Our green leaders hyperbolize while producing instability and rising costs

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Appeared in the Financial Post, November 5, 2021
Our green leaders hyperbolize while producing instability and rising costs

A video is going around showing President Biden nodding off to sleep during the opening speeches at COP26—the United Nation’s latest big climate conference. As the speaker, perhaps having just flown in on one of the 400 private jets that filled the Glasgow skies, pleaded for “action to stop the destruction of this magnificent planet” and warned this “conference is one of the most important meetings in history,” Biden shut his eyes and fell asleep. Personally, I’d have rolled my eyes, not shut them, but it comes to the same thing. The proper response to this sort of apocalyptic hyperbole is to tune it out, especially when it’s a replay of the same inane rhetoric of the previous 25 such meetings.

Biden’s nap was interrupted by an aide arriving to whisper something in his ear. Perhaps it was a reminder that OPEC rejected his plea to increase oil production, a request he might have renewed after all the gasoline he used cruising around Rome in an 85-car motorcade. Or maybe it was to explain that the White House’s pleas for increased output from the U.S. oil industry were at odds with the decision to cancel all those drilling permits, or to warn him that U.S. coal stockpiles are at a two-decade low and suppliers are already reporting being sold out through 2022, which will limit the power grid’s ability to offset the coming price shock from rising natural gas prices.

The idea that Biden might have spent his time at COP26 worrying how to boost fossil fuel supplies and try to prevent the energy crisis now gripping Europe and Asia from hitting the United States is not farfetched. The more unhinged their climate rhetoric gets the less likely they believe any of it.

For instance, our own prime minister and his radical Greenpeace activist-turned-environment minister have declared they will set a hard cap on oil and gas sector greenhouse gas emissions, which will then be ratcheted down aggressively in the years ahead. Which confirms that, despite all their claims, they never believed carbon taxes work. If they had they would know that with one of the most aggressive carbon-pricing systems in the world now in place, such a policy is unnecessary and will wreck what little efficiency remained in the carbon-pricing system after all the other ad hoc initiatives, including the Clean Fuel Standard, electric vehicle boondoggles and so forth.

Likewise, it shows they don’t believe in their immigration goals. Or maybe they do but they don’t yet see how they contradict their climate goals. Carbon dioxide emission growth is determined by the sum of population growth, income growth and changes in the emissions intensity of GDP. The latter goes down steadily each year at a rate largely determined by technological progress and the turnover rate of the capital stock. Income growth—GDP per person—goes up a per cent or two each year, or at least the government hopes it will. And population is set to grow more rapidly as immigration numbers are boosted. Taken together these goals imply carbon dioxide emissions will grow over the next decade—but the government says no, those have to fall dramatically.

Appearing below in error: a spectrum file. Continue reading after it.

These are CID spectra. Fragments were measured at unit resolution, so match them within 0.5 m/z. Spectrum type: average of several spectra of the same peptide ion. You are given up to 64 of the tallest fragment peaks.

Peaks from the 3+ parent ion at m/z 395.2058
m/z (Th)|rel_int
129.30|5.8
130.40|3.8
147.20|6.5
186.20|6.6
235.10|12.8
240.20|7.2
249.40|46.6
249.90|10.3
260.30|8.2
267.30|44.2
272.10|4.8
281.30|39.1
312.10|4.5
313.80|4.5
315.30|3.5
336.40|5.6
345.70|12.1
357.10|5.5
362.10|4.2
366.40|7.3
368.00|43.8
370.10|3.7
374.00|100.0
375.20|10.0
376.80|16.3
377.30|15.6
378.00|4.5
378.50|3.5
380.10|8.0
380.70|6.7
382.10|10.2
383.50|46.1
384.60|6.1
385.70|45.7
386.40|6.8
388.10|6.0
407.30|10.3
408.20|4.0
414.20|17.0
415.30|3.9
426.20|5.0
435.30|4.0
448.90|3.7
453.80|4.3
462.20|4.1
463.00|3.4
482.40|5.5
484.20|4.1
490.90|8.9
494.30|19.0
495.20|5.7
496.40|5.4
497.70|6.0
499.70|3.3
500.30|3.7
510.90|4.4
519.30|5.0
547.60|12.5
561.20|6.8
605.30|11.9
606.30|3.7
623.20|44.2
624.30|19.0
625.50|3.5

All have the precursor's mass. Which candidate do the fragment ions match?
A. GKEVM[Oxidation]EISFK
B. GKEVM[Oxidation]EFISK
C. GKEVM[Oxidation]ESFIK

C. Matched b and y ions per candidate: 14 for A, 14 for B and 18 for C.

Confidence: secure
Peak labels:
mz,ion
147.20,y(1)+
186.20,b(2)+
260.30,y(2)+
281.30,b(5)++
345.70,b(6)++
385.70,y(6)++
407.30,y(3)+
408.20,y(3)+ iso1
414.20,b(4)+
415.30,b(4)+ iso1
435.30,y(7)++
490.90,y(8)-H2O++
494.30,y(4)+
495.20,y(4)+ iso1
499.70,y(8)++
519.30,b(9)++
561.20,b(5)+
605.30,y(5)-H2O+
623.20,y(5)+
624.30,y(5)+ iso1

OK, something’s got to give. Carbon dioxide emission cuts, income growth and population growth; you get to pick two of the three.

At the local level we have seen gullible city councils in Ontario parrot activist demands for a phase-out of natural gas in electricity production. We use gas to manage peak system demand because, unlike nuclear, hydro and renewables, it can reliably be ramped up and down on demand. Without that flexibility we would face the risk of grid instability, blackouts during times of peak demand and even higher system costs than we already pay. So why are city councils calling for a ban? Because they like virtue-signalling and they don’t care about the suffering that would be caused if their grandstanding were acted upon.

Fortunately, the Ontario government has rejected calls to ban gas generation. The Ford government swept to power on a promise to fix Ontario’s electricity mess and get rates down. Giving credit where it’s due, had they not stood up to the activists on this one, they could never again claim to be champions of businesses and working people. Give in to the greens on banning gas in electricity production, and you’ll have to cave on demands to ban gas everywhere else. Then goodbye affordable energy and what little industry Ontario still retains.

Globally, the governments who speak most plainly on the subject of climate are China and Russia, but unfortunately we don’t seem to be listening to them. By this time surely our governments must see that crushing Canada under an ever-growing burden of inefficient climate policies will, by every expert’s reckoning, do nothing to change the rate of accumulation of CO2 in the atmosphere over the coming century, but it will hasten the buildup of global political and economic power in Beijing.

It’s probably not the case that environmentalists dream of a future where the world is under the thumb of the Chinese Communist Party and its coal-powered Belt-and-Road network, but that’s what their irresponsible and radical activism is bringing about.

People talk about Joe Biden’s catnap at COP26 as if it was a diplomatic faux-pas. But personally, I wish our prime minister and other world leaders had slept through the whole thing.